* It's all in the packaging with Hasbro's 25th Anniversary Megatron's Decepticon warriors. The package also includes an Autobot Shield that can be clipped onto a belt for the young fan or set on the desk for the older Transformer fan.
* Playskool Helmet Heroes (ages 3 and older, $30.99) provide little role-players with an adjustable police-officer or race-car-driver helmet that features a wide visor for increased vision, lights and sounds and a voice-amplifying microphone. Adding to the imaginative fun are motorcycle handlebars or a racing-car steering wheel with control buttons to activate flashing lights, sirens, horns and revving sounds. The helmet also features more than 30 mission sequences, such as "Robbery in progress."
* Wild Planet's Skeleflex Dino Powerflex Lab T-Rex(ages 7 and older, $29.99) is a mix-and-match ball-and-socket creature-crafting system. Kits feature bones and flexible joints to assemble the most powerful dinosaur or alien being. Owners then mount their creature on the Powerflex Lab base, flip the switch and watch it move. Build the T-Rex, and his jaws snap and attack while his long tail sways. This Skeleflex can be integrated for use with other models, such as the Alien Bones Skeleflex Octoattack Alien (ages 7 and older, $22.95). This set comes in a cool alien skull storage case. Its interchangeable pieces will create the eight-legged, attack-clawed alien.
* How fast is your little one on the draw? Jasman USA Inc.'s Pistol Pete Quick Draw Challenge (ages 5 and older, $35.99) pits little gunslingers against the toughest hombre in the West. When Pete says "Ready, draw," players pull out their guns, aim for Pete's infrared belt buckle and shoot. Three stages of play, each with six levels, offer 18 rounds of sharpshooting fun.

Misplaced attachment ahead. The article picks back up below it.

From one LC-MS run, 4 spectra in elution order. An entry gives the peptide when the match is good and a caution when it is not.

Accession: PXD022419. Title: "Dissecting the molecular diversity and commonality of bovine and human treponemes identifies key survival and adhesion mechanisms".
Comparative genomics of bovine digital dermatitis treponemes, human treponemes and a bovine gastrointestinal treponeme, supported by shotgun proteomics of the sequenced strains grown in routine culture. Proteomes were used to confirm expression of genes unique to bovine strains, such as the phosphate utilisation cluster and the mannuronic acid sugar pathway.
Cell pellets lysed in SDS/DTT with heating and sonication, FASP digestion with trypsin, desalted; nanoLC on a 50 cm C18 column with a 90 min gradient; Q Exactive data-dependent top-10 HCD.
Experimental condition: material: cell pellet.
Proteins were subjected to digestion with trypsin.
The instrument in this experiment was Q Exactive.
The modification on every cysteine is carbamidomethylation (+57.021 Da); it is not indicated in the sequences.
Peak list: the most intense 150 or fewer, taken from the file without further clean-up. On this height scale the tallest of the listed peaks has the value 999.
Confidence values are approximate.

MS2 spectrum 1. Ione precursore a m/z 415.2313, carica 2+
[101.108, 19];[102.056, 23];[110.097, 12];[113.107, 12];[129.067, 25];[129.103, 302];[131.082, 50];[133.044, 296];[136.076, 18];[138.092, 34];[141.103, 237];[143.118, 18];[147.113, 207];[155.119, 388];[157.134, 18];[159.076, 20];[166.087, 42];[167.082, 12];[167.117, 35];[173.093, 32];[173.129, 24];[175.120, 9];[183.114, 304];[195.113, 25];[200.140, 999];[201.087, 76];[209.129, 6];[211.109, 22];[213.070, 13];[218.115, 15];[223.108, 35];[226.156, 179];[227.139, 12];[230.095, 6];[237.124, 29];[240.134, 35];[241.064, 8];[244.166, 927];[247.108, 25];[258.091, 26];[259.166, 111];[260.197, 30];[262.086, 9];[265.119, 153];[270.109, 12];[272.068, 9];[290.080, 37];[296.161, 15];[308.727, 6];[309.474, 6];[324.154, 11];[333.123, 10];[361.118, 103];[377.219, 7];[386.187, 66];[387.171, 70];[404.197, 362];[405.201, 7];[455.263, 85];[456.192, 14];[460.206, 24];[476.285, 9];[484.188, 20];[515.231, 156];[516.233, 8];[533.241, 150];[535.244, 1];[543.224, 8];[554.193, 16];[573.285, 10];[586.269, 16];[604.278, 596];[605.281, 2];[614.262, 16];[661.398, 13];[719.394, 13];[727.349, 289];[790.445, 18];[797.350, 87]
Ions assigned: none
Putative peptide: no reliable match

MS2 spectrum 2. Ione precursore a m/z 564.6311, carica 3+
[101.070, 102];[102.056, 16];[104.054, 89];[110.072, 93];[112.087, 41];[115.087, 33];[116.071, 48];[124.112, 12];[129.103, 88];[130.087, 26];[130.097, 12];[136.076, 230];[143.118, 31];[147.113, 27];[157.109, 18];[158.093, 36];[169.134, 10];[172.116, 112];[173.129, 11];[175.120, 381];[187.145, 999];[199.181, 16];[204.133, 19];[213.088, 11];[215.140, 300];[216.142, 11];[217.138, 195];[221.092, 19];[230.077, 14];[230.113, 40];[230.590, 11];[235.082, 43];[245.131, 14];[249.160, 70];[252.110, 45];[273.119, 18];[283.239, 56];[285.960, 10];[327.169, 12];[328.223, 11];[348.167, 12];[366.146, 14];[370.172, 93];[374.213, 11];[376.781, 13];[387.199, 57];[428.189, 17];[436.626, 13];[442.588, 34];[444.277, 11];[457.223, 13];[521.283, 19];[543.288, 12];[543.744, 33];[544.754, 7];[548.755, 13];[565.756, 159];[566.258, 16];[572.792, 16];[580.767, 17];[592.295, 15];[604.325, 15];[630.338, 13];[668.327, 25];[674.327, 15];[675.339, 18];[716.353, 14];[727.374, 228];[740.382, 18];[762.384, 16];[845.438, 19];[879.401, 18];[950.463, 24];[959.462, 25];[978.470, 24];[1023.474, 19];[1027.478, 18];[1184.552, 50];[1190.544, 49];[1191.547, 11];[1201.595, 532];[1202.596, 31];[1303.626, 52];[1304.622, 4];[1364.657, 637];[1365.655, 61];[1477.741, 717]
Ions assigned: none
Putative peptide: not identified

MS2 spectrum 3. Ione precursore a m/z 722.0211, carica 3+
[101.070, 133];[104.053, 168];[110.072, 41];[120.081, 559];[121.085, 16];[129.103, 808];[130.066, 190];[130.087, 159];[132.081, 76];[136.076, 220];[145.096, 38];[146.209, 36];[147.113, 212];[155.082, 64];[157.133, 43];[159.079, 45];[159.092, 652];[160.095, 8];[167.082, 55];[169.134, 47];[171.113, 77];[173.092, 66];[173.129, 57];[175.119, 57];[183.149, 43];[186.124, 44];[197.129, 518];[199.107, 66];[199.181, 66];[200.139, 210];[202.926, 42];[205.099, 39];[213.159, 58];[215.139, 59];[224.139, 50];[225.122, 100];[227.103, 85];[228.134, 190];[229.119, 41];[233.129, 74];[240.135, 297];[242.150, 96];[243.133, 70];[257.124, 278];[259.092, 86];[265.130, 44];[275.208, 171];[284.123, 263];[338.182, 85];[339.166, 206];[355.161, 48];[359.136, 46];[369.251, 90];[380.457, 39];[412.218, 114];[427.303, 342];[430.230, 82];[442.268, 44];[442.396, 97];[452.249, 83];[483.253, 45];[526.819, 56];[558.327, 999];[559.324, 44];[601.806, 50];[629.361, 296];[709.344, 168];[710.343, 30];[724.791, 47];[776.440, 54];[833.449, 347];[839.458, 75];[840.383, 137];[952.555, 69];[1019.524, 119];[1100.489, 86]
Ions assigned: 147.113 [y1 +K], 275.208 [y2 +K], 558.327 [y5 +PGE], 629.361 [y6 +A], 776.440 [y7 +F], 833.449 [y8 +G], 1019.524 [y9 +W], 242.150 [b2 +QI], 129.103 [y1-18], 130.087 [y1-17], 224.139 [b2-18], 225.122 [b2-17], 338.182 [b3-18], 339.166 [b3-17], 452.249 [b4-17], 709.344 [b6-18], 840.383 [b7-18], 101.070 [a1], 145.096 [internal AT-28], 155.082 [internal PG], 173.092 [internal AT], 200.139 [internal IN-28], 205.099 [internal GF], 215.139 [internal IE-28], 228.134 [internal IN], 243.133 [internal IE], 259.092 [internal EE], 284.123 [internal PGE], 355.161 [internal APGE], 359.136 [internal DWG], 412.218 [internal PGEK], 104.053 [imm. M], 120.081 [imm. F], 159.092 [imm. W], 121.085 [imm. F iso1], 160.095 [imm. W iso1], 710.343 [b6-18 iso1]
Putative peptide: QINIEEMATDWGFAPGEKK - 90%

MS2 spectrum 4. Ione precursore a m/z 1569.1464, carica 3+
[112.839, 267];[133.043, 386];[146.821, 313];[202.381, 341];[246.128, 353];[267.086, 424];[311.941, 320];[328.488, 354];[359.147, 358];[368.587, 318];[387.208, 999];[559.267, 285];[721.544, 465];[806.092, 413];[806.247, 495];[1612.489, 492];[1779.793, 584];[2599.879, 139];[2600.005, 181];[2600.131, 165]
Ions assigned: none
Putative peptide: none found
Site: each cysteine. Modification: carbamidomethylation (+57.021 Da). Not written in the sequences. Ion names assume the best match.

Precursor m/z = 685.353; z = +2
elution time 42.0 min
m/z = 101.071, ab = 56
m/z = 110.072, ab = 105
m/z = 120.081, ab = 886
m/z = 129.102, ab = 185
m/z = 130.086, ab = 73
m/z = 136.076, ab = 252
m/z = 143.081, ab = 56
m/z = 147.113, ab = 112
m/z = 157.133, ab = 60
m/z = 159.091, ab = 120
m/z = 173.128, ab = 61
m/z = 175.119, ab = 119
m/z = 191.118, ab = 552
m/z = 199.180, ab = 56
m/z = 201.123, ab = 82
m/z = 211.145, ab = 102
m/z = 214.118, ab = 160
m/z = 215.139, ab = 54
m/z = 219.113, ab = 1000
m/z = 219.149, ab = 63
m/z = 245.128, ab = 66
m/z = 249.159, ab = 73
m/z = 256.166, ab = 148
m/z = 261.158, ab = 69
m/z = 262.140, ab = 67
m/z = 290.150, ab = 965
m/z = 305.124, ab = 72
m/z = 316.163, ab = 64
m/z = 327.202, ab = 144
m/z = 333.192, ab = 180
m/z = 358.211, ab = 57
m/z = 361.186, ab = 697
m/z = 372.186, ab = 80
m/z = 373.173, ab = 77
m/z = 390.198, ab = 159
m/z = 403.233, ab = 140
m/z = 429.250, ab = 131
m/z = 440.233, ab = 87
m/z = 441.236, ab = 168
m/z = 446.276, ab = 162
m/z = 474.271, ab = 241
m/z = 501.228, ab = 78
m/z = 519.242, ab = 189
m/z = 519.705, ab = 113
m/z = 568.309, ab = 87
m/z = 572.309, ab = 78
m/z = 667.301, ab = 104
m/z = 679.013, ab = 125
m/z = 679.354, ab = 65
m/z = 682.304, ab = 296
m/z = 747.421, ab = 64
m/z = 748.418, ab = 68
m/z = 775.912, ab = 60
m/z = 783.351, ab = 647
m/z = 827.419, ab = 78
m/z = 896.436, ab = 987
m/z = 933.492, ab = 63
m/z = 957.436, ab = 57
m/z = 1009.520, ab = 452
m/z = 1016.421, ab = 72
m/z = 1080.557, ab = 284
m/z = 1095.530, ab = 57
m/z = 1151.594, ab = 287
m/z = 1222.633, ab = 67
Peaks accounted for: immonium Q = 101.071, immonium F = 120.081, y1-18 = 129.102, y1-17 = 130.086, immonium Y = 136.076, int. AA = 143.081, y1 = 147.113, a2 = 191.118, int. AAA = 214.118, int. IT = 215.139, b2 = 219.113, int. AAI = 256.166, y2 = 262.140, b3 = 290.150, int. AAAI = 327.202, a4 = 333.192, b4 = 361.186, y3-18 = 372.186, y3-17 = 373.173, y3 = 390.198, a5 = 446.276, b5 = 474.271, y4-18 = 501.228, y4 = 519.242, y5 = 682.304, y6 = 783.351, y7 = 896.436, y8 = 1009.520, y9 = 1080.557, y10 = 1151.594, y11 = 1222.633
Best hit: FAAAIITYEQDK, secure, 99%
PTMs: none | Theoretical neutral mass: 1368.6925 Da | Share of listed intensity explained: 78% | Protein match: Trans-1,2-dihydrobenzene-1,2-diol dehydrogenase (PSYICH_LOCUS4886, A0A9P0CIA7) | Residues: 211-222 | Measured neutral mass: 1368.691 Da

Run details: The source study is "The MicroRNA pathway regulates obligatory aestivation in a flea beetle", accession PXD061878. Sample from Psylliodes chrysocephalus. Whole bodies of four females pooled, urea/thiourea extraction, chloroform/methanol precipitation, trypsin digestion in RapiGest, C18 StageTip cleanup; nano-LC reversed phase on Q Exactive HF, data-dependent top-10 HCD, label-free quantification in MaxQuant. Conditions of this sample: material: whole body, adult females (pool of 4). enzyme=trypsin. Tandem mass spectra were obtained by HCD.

Jasman's S.P.A.R.C.: Scorpion (age 6 and older, $24.99) offers lifelike movement in a remote-control toy. The 12-inch-long scorpion walks on its own legs, moving forward, backward, left or right. Eerie light-up eyes complete the effect. Boys also will appreciate the tarantula model.
* Hasbro's Star Wars Clone Trooper Voice Changing Helmet (ages 5 and older, $34.99) puts a Republic warrior in the middle of battles against the Separatists with three play modes that include trooper commands, static voice changer and Clone trooper phrases. This helmet completely encases the head and offers limited visibility.
* One of the more popular universes for young boys, Bandai Co. Ltd. offer the Alien Force Alien Creation Chamber (ages 4 and older, $32.99). It includes the arms, legs, head and torso of four alien heroes. Put them into the chamber and spin, creating a whole new alien race. When not in use, pieces are kept safe in an attached storage tray.
* Matchbox's Power Scouts Skull Mountain Playset (ages 3 and older, $29.99) is a vehicle adventure play set for the younger vehicle fan. It uses kid-friendly connectors to build the track. Battery-powered, motorized vehicles travel along guides to climb a mountain with swaying bridges, avoid targeted missiles and drive through a volcanic skull with eyes that glow and shoot volcanic rocks. Skull's Challenge can be used with other Ready for Action Power Scout Adventure Systems.
* A remote-controlled vehicle for the toddler set, Playskool's Tonka Bounce Back Racer (age 3 and older, $24.99) is two cars in one. The easy-to-use controller designed for little hands sends the racer through an obstacle course until its soft body and rubber tires crash, flipping the car. When the car flips, it changes its color and style from blue racer to red sports car.
* Bandai's Power Rangers Jungle Fury Mega Mission Helmet (ages 4 and older, $43.99) brings the popular show to interactive life. This helmet has more than 50 role-playing mission adventures enhanced with sound commands, lights and sound effects. Owners visit the Mega Mission Web site to download new commands and missions with the included USB cable.
About the Author
A graduate of Northwestern University with a degree in communications, Joseph Szadkowski has written about popular culture for The Washington Times for the past 17 years. He covers video games, comic books, new media and technology.